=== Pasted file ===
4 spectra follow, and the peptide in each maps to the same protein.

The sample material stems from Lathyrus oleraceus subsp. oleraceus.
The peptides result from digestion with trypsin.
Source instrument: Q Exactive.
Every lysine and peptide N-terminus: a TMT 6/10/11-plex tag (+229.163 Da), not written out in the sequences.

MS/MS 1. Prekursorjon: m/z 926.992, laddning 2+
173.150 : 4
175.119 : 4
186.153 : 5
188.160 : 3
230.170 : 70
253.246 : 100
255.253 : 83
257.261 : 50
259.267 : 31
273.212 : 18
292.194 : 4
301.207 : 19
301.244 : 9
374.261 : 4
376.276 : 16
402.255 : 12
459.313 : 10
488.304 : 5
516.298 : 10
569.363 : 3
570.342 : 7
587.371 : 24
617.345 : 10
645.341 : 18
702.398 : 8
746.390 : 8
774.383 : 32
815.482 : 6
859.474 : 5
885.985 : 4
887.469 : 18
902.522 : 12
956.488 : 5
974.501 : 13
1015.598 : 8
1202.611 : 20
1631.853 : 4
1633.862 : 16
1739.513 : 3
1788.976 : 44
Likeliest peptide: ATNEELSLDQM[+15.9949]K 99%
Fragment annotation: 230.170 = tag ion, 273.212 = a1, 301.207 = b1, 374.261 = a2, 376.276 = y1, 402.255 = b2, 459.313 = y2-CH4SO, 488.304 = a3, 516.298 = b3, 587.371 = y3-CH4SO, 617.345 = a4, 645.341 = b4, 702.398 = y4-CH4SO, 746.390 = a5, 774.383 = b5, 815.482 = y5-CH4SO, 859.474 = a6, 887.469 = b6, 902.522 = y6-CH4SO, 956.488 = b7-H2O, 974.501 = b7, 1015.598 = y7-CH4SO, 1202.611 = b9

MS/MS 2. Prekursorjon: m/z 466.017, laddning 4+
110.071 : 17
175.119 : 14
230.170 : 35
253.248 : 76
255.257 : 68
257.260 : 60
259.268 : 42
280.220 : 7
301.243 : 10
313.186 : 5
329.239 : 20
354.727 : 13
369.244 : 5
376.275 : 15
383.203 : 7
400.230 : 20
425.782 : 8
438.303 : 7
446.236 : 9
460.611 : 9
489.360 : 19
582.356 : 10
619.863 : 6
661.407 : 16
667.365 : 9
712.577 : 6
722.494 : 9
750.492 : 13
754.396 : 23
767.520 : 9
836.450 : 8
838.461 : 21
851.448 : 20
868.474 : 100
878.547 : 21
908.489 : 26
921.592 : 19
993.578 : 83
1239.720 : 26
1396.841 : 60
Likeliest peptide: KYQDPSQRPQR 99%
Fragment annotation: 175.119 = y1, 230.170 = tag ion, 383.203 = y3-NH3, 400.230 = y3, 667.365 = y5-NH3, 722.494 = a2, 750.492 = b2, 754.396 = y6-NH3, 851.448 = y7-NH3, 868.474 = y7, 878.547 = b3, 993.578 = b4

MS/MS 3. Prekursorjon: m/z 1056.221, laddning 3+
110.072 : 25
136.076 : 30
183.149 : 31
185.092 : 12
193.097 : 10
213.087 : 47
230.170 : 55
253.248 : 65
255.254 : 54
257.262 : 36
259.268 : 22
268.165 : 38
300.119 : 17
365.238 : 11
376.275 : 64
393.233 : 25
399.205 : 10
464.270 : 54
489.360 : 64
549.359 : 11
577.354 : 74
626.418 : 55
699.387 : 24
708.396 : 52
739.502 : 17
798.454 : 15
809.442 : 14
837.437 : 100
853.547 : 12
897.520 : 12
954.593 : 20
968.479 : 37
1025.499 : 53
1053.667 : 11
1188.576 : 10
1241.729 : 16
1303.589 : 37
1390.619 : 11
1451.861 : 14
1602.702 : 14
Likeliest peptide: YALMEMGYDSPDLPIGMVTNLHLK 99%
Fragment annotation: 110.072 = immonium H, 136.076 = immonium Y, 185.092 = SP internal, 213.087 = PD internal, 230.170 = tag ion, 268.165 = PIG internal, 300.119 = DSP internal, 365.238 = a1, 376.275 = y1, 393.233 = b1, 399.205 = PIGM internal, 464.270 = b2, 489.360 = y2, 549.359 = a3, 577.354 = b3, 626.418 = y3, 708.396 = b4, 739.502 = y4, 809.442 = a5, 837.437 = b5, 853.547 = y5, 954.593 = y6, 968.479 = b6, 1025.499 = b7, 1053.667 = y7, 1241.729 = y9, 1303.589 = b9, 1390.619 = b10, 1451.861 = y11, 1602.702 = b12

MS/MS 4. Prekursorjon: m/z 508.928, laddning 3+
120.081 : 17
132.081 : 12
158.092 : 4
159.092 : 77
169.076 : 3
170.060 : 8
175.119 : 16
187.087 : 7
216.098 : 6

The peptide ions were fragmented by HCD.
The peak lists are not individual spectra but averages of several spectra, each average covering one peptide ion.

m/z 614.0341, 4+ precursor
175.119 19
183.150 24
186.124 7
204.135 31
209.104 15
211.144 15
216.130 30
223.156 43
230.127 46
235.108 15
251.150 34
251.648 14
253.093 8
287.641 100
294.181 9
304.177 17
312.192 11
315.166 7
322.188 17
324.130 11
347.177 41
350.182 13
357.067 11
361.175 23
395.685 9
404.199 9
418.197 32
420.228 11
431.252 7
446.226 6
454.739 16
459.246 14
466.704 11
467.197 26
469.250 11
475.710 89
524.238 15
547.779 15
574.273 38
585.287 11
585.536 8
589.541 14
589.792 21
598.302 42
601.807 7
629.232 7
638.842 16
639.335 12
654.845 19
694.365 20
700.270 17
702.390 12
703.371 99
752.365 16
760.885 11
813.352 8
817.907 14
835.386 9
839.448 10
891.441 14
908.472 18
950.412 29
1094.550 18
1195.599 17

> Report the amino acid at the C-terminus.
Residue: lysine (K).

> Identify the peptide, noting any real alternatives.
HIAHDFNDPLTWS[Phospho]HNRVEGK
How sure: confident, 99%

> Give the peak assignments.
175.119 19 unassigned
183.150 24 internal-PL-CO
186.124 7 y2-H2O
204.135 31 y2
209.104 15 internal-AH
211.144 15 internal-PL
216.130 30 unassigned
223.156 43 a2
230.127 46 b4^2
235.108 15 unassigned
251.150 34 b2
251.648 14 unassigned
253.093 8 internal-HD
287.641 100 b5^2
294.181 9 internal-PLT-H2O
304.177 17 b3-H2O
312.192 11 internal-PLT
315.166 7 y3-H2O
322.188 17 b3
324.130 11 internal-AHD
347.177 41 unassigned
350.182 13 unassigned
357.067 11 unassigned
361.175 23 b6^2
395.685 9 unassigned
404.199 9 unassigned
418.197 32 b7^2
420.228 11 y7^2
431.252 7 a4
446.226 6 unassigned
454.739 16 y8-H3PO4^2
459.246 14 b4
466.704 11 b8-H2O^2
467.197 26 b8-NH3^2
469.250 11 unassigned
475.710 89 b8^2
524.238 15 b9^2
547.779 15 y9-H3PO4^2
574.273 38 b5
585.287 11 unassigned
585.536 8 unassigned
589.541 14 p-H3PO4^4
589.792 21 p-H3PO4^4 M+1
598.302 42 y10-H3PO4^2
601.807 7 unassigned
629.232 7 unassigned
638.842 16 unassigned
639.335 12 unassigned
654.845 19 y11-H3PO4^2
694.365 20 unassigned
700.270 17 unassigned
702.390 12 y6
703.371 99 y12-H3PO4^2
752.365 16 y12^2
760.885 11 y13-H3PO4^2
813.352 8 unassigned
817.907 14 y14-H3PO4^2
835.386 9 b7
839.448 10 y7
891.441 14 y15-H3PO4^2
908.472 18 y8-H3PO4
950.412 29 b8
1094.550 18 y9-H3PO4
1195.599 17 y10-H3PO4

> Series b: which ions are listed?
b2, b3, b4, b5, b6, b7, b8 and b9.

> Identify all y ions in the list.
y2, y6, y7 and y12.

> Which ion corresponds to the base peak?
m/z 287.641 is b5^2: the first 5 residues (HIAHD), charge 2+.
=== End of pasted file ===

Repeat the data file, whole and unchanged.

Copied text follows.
4 spectra follow, and the peptide in each maps to the same protein.

The sample material stems from Lathyrus oleraceus subsp. oleraceus.
The peptides result from digestion with trypsin.
Source instrument: Q Exactive.
Every lysine and peptide N-terminus: a TMT 6/10/11-plex tag (+229.163 Da), not written out in the sequences.

MS/MS 1. Prekursorjon: m/z 926.992, laddning 2+
173.150 : 4
175.119 : 4
186.153 : 5
188.160 : 3
230.170 : 70
253.246 : 100
255.253 : 83
257.261 : 50
259.267 : 31
273.212 : 18
292.194 : 4
301.207 : 19
301.244 : 9
374.261 : 4
376.276 : 16
402.255 : 12
459.313 : 10
488.304 : 5
516.298 : 10
569.363 : 3
570.342 : 7
587.371 : 24
617.345 : 10
645.341 : 18
702.398 : 8
746.390 : 8
774.383 : 32
815.482 : 6
859.474 : 5
885.985 : 4
887.469 : 18
902.522 : 12
956.488 : 5
974.501 : 13
1015.598 : 8
1202.611 : 20
1631.853 : 4
1633.862 : 16
1739.513 : 3
1788.976 : 44
Likeliest peptide: ATNEELSLDQM[+15.9949]K 99%
Fragment annotation: 230.170 = tag ion, 273.212 = a1, 301.207 = b1, 374.261 = a2, 376.276 = y1, 402.255 = b2, 459.313 = y2-CH4SO, 488.304 = a3, 516.298 = b3, 587.371 = y3-CH4SO, 617.345 = a4, 645.341 = b4, 702.398 = y4-CH4SO, 746.390 = a5, 774.383 = b5, 815.482 = y5-CH4SO, 859.474 = a6, 887.469 = b6, 902.522 = y6-CH4SO, 956.488 = b7-H2O, 974.501 = b7, 1015.598 = y7-CH4SO, 1202.611 = b9

MS/MS 2. Prekursorjon: m/z 466.017, laddning 4+
110.071 : 17
175.119 : 14
230.170 : 35
253.248 : 76
255.257 : 68
257.260 : 60
259.268 : 42
280.220 : 7
301.243 : 10
313.186 : 5
329.239 : 20
354.727 : 13
369.244 : 5
376.275 : 15
383.203 : 7
400.230 : 20
425.782 : 8
438.303 : 7
446.236 : 9
460.611 : 9
489.360 : 19
582.356 : 10
619.863 : 6
661.407 : 16
667.365 : 9
712.577 : 6
722.494 : 9
750.492 : 13
754.396 : 23
767.520 : 9
836.450 : 8
838.461 : 21
851.448 : 20
868.474 : 100
878.547 : 21
908.489 : 26
921.592 : 19
993.578 : 83
1239.720 : 26
1396.841 : 60
Likeliest peptide: KYQDPSQRPQR 99%
Fragment annotation: 175.119 = y1, 230.170 = tag ion, 383.203 = y3-NH3, 400.230 = y3, 667.365 = y5-NH3, 722.494 = a2, 750.492 = b2, 754.396 = y6-NH3, 851.448 = y7-NH3, 868.474 = y7, 878.547 = b3, 993.578 = b4

MS/MS 3. Prekursorjon: m/z 1056.221, laddning 3+
110.072 : 25
136.076 : 30
183.149 : 31
185.092 : 12
193.097 : 10
213.087 : 47
230.170 : 55
253.248 : 65
255.254 : 54
257.262 : 36
259.268 : 22
268.165 : 38
300.119 : 17
365.238 : 11
376.275 : 64
393.233 : 25
399.205 : 10
464.270 : 54
489.360 : 64
549.359 : 11
577.354 : 74
626.418 : 55
699.387 : 24
708.396 : 52
739.502 : 17
798.454 : 15
809.442 : 14
837.437 : 100
853.547 : 12
897.520 : 12
954.593 : 20
968.479 : 37
1025.499 : 53
1053.667 : 11
1188.576 : 10
1241.729 : 16
1303.589 : 37
1390.619 : 11
1451.861 : 14
1602.702 : 14
Likeliest peptide: YALMEMGYDSPDLPIGMVTNLHLK 99%
Fragment annotation: 110.072 = immonium H, 136.076 = immonium Y, 185.092 = SP internal, 213.087 = PD internal, 230.170 = tag ion, 268.165 = PIG internal, 300.119 = DSP internal, 365.238 = a1, 376.275 = y1, 393.233 = b1, 399.205 = PIGM internal, 464.270 = b2, 489.360 = y2, 549.359 = a3, 577.354 = b3, 626.418 = y3, 708.396 = b4, 739.502 = y4, 809.442 = a5, 837.437 = b5, 853.547 = y5, 954.593 = y6, 968.479 = b6, 1025.499 = b7, 1053.667 = y7, 1241.729 = y9, 1303.589 = b9, 1390.619 = b10, 1451.861 = y11, 1602.702 = b12

MS/MS 4. Prekursorjon: m/z 508.928, laddning 3+
120.081 : 17
132.081 : 12
158.092 : 4
159.092 : 77
169.076 : 3
170.060 : 8
175.119 : 16
187.087 : 7
216.098 : 6

The peptide ions were fragmented by HCD.
The peak lists are not individual spectra but averages of several spectra, each average covering one peptide ion.

m/z 614.0341, 4+ precursor
175.119 19
183.150 24
186.124 7
204.135 31
209.104 15
211.144 15
216.130 30
223.156 43
230.127 46
235.108 15
251.150 34
251.648 14
253.093 8
287.641 100
294.181 9
304.177 17
312.192 11
315.166 7
322.188 17
324.130 11
347.177 41
350.182 13
357.067 11
361.175 23
395.685 9
404.199 9
418.197 32
420.228 11
431.252 7
446.226 6
454.739 16
459.246 14
466.704 11
467.197 26
469.250 11
475.710 89
524.238 15
547.779 15
574.273 38
585.287 11
585.536 8
589.541 14
589.792 21
598.302 42
601.807 7
629.232 7
638.842 16
639.335 12
654.845 19
694.365 20
700.270 17
702.390 12
703.371 99
752.365 16
760.885 11
813.352 8
817.907 14
835.386 9
839.448 10
891.441 14
908.472 18
950.412 29
1094.550 18
1195.599 17

> Report the amino acid at the C-terminus.
Residue: lysine (K).

> Identify the peptide, noting any real alternatives.
HIAHDFNDPLTWS[Phospho]HNRVEGK
How sure: confident, 99%

> Give the peak assignments.
175.119 19 unassigned
183.150 24 internal-PL-CO
186.124 7 y2-H2O
204.135 31 y2
209.104 15 internal-AH
211.144 15 internal-PL
216.130 30 unassigned
223.156 43 a2
230.127 46 b4^2
235.108 15 unassigned
251.150 34 b2
251.648 14 unassigned
253.093 8 internal-HD
287.641 100 b5^2
294.181 9 internal-PLT-H2O
304.177 17 b3-H2O
312.192 11 internal-PLT
315.166 7 y3-H2O
322.188 17 b3
324.130 11 internal-AHD
347.177 41 unassigned
350.182 13 unassigned
357.067 11 unassigned
361.175 23 b6^2
395.685 9 unassigned
404.199 9 unassigned
418.197 32 b7^2
420.228 11 y7^2
431.252 7 a4
446.226 6 unassigned
454.739 16 y8-H3PO4^2
459.246 14 b4
466.704 11 b8-H2O^2
467.197 26 b8-NH3^2
469.250 11 unassigned
475.710 89 b8^2
524.238 15 b9^2
547.779 15 y9-H3PO4^2
574.273 38 b5
585.287 11 unassigned
585.536 8 unassigned
589.541 14 p-H3PO4^4
589.792 21 p-H3PO4^4 M+1
598.302 42 y10-H3PO4^2
601.807 7 unassigned
629.232 7 unassigned
638.842 16 unassigned
639.335 12 unassigned
654.845 19 y11-H3PO4^2
694.365 20 unassigned
700.270 17 unassigned
702.390 12 y6
703.371 99 y12-H3PO4^2
752.365 16 y12^2
760.885 11 y13-H3PO4^2
813.352 8 unassigned
817.907 14 y14-H3PO4^2
835.386 9 b7
839.448 10 y7
891.441 14 y15-H3PO4^2
908.472 18 y8-H3PO4
950.412 29 b8
1094.550 18 y9-H3PO4
1195.599 17 y10-H3PO4

> Series b: which ions are listed?
b2, b3, b4, b5, b6, b7, b8 and b9.

> Identify all y ions in the list.
y2, y6, y7 and y12.

> Which ion corresponds to the base peak?
m/z 287.641 is b5^2: the first 5 residues (HIAHD), charge 2+.